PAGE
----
Back in the day – the mid-Nineties – Melissa starred in the Aussie soap Home & Away, which was huge in the UK. I was a writer on a teen mag called BIG! and because of the show’s popularity, she became our advice columnist. I reminded her of this and she said, “I remember that, I think it helped to pay for my first house!”

She was a true pro – the shoot lasted about nine hours – and the pictures are stunning (you can see a selection of the shoes we used, to the right). But more than that, we discovered that not only is she a Golden Globe-nominated actress, for her role on HBO’s In Treatment, but that she’s an inventor too. Yes, you read that right.

I don’t want to give her amazing story away here, so if you want to learn more about her genius Style Snaps, (or follow her on Twitter), and find out how she came up with the idea for this simple fashion accessory, then I humbly suggest you read the full interview.

Oh, and if you want to follow me on Twitter, you can do that too by clicking on the phrase, “Take me to Lisa’s Twitter page, please.” And lo! it shall be done.

Melissa George – Sunday Magazine pdf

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November 9th, 2010 No comments

This blog should have gone up on the Collective Review last week but for some reason, it was never published. Never one to let words go to waste, here are my thoughts on Halloween – and meeting Dame Julie Andrews…

There were Gaga’s aplenty at the West Hollywood Halloween parade on Sunday night. I myself was a devil-horned medic complete with a bright red wig, false eyelashes and a stethoscope. The wig was spectacular, and I confess that I’m wearing it as I type, which could be cause for concern.

I was disappointed not to see as many Snooki’s and Situations but WeHo is all about high camp so the drag queens were out in full force and boy, do some of them have great legs. My friend Tanya was a slutty cow, so she gets a special mention.

The parade is an amazing spectacle. The cops close a large chunk of Santa Monica Boulevard, the organisers set up sound stages and the food wagons roll. I missed the personal appearance of America’s Got Talent’s Prince Poppycock but gave the Time Warp my all.

Because this is LA you can’t be seen to be drinking alcohol on the streets, so we’d decanted whiskey into a Coca Cola can and slugged it back in shop doorways like naughty kids. Oh, for the balmy summer nights of standing outside a pub in London openly drinking beer from the bottle. It seems odd that you can’t be seen to be doing that here. Stealth drinking, I call it.

The night before Halloween (for this was an ‘event’ weekend), my boyfriend and I decided to dress as either Bonnie and Clyde, French Detectives or G-Men, depending on your POV, and go to the Dia de los Muertos (Day of the Dead) festival at the Hollywood Forever cemetery, which backs on to the Paramount lot.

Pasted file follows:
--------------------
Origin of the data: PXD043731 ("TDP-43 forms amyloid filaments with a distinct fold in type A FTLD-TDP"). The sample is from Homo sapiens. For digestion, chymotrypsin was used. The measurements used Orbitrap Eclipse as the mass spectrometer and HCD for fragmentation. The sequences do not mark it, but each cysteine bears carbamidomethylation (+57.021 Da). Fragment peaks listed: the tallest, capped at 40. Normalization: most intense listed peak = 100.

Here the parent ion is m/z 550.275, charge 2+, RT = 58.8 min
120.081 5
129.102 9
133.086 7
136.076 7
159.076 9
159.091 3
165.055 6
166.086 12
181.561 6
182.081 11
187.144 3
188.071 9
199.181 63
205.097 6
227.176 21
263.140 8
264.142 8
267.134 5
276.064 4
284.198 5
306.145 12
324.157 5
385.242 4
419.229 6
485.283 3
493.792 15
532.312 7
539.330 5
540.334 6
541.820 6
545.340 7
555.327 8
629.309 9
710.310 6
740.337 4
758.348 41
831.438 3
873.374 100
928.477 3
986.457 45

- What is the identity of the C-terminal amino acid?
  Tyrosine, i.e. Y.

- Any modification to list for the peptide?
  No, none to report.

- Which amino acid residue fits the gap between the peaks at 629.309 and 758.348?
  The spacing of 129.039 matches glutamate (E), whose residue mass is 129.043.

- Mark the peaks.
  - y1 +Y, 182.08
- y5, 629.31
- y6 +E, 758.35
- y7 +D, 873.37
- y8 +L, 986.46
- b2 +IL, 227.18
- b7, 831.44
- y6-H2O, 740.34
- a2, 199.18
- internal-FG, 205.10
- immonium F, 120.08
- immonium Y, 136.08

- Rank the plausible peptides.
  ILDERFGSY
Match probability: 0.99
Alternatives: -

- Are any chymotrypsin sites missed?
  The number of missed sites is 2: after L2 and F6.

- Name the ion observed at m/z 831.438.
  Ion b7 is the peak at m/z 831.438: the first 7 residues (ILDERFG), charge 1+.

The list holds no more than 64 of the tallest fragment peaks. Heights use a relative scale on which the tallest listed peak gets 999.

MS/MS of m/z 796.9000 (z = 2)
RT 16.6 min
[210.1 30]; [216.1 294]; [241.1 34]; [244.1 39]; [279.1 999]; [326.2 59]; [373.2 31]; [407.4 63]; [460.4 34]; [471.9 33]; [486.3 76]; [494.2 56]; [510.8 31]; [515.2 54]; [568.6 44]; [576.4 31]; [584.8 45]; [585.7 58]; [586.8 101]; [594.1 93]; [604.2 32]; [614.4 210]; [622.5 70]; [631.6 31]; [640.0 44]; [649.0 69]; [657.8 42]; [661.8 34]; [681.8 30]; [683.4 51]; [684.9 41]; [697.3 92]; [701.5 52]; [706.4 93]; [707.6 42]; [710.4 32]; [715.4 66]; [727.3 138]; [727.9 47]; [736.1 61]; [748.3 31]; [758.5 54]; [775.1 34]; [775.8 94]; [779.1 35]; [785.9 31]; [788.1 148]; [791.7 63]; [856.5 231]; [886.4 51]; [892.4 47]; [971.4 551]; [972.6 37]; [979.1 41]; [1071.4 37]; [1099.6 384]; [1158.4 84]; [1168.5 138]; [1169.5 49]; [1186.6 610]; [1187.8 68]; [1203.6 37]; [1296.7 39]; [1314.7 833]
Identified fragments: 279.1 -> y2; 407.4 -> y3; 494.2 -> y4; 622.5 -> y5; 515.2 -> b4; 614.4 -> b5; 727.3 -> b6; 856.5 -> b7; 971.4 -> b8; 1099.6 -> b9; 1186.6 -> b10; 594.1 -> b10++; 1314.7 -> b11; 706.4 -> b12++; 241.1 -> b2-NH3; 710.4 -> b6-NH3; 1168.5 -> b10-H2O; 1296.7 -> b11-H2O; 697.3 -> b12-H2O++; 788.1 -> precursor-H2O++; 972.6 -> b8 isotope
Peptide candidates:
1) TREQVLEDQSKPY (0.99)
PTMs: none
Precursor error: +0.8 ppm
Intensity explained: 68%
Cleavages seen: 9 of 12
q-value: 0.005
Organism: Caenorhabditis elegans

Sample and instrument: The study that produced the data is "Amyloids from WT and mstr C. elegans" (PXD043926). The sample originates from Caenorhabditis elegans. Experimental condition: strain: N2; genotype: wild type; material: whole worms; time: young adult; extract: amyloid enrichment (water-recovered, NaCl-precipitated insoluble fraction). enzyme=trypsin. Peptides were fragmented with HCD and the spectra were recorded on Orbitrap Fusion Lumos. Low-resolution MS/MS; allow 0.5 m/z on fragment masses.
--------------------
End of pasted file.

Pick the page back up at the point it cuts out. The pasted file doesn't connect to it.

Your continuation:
Stepping over, and on headstones we stumbled through the graveyard gazing in wonder the elaborate costumes. The holiday is a celebration of the dead and people had set up shrines to their loved ones. Many people paint their faces white, adding intricate detail in black pen, such tiny flowers, hollow eyes and false teeth. The end result is pretty scary but stunning. It’s hard to describe but the Day of the Dead website says, ‘At the heart of this sacred event are the meticulously individually crafted altars and spiritual shrines. These dazzling private tributes and offerings which provide a linkage between ancient traditions and modern customs chronicle the perpetual relation between faith, family and history.’

Also providing a link between the past and the present, was an amazing interview I did last week with Dame Julie Andrews. Clumsy segway, yes but she was so adorable, friendly and frankly, exactly how you would want her to be that I was instantly transported back to my childhood.

I was interviewing her for an Australian newspaper, and due to embargo can’t spill any of the beans about what was said, but I will admit to this; I have never been as nervous as I was that day.

She’s a Dame, a true icon, a proper movie star – could I cut it? I needn’t have worried because she was charm personified and very sweet.

Meeting her took me back to the days when my grandmother was still alive, when at Christmas we’d all gather around the television to watch Mary Poppins or The Sound of Music together.

As I was waiting to go in to Dame Julie’s suite, I had this strong sense of my grandma being in the room with me. I found myself getting a little bit tearful but professional to the last, pulled myself together before the interview. But for a brief, soft moment, my lovely grandma, who died almost 20 years ago, was back in my life.

And so the following night, as I wandered around the colourful lantern-festooned Hollywood Forever cemetery, I was able to truly appreciate this marvellous spectacle of remembrance.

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November 4th, 2010 No comments

Oh my goodness, I’m so behind with my ENTIRE LIFE. I’ve been really sick with a strep virus, and have therefore not been on top of my blogging, podcasting and laundry.

The latter is quite rightly, none of your concern, but the rest of it is. So please head over to the Collective Review for last week’s sorry apology at my lack of blog entries.

There’s another one up tomorrow and hopefully, a new podcast coming soon with the very talented, and Oscar-nominated, Martin Samuel, the lead hair-stylist on Burlesque, starring Cher and Christina Aguilera.